Blog Tour + Excerpt + ARC Book Review: The Party by Robyn Harding

This is our stop during the blog tour for The Party by Robyn Harding. This blog tour was organized by Simon and Schuster Canada and runs from June 5-9, 2017.


Kim should have heard it, would have heard it if she hadn’t installed earplugs and taken half an Ambien. The girls were two floors below, but she’d anticipated giggling, music, a few late-night trips to raid the fridge. . . . To ensure a sound sleep, she’d nibbled a bit of the sedative, despite having had two glasses of white wine after dinner. She’d done it plenty of times without incident. She’d always been a light sleeper, and, lately, adequate rest had become imperative for Kim. There were too many hormones wreaking havoc with her humor. And there was far too much tension in her marriage to handle without a good night’s sleep.

“Mom! Dad!” Kim dragged herself up from under the warm, wet blanket of sedation. It was Hannah’s voice, tearful, close. . . . Kim opened heavy lids and saw her daughter at the end of the bed. Tall, pretty Hannah wearing a nightie that looked like a football jersey, the number 28 across her chest. It was Hannah’s birthday today—sweet sixteen—she was having a slumber party. So why was she here, in the small hours of the morning? Why was she crying? As Kim struggled for lucidity, she realized something was terribly wrong. Tears streamed down Hannah’s face and there was something on her hands . . . something dark and wet, glistening in the faint glow of the LED clock radio . . .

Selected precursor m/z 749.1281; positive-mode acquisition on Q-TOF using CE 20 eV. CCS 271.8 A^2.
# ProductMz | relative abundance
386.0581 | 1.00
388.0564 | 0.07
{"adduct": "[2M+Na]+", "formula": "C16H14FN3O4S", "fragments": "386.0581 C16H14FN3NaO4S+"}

ashley | I very easily ripped through The Party by Robyn Harding in only a few days. There was enough happening that I couldn’t wait to see the outcome. But ultimately, things ended up being much as you would expect and I was left with a bad taste in my mouth.  

This book is full of horrible people. I can’t say I empathized or could even remotely stand a single character here. They were all flawed and dysfunctional, but that wasn’t the problem. That is normal. These people were so selfish, so greedy, so absolutely self centered that I honestly didn’t care what happened to any of them. I wanted to see their lives fall apart. Everyone behaved like spoiled children, no one deserved any kind of sympathy or vindication in the end.  

What’s scary about this book is the weighing reality of the situation. These are all relatively normal families thrust into a tragic situation that likely couldn’t have been avoided even with better parenting, stricter rules, etc. This could have happened to any family, in any home, no matter the upbringing or social status. And how would you and your family react? It’s hard to imagine you wouldn’t be as quick to blame, quick to jump to conclusions and want to wreak full vengeance on someone.  

The further I read, the further I just couldn’t believe the behaviour of these people and how stubborn and bullheaded they were being. I wanted to see some character growth, I wanted people to learn something and maybe redeem themselves. There wouldn’t be a happy ending for everyone but maybe something good could come from this. But everyone was just as awful and unhappy in the end. Except maybe for one character, who seemed to finally be fulfilled, which is rather ironic given they were pretty much the worst and most selfish and lost through the whole thing.

But I guess all of that speaks loudly for a certain type of person. Some people never change, some people don’t want to change. The ending of the book, the turn of events there, is kind of fitting and proves the lengths people are willing to go for their own personal gain.

My chest still feels tight and I’m not entirely sure whether I actually enjoyed this or not. It definitely stirred some emotions, though none of them pleasant, but I always appreciate a strong reaction from a book. If you want a glimpse into the dark and greedy side of family life, this is definitely a good example of it on all levels. I think I’ve had my fill of this for a while.  


more information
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june 6, 2017

copy provided for honest review by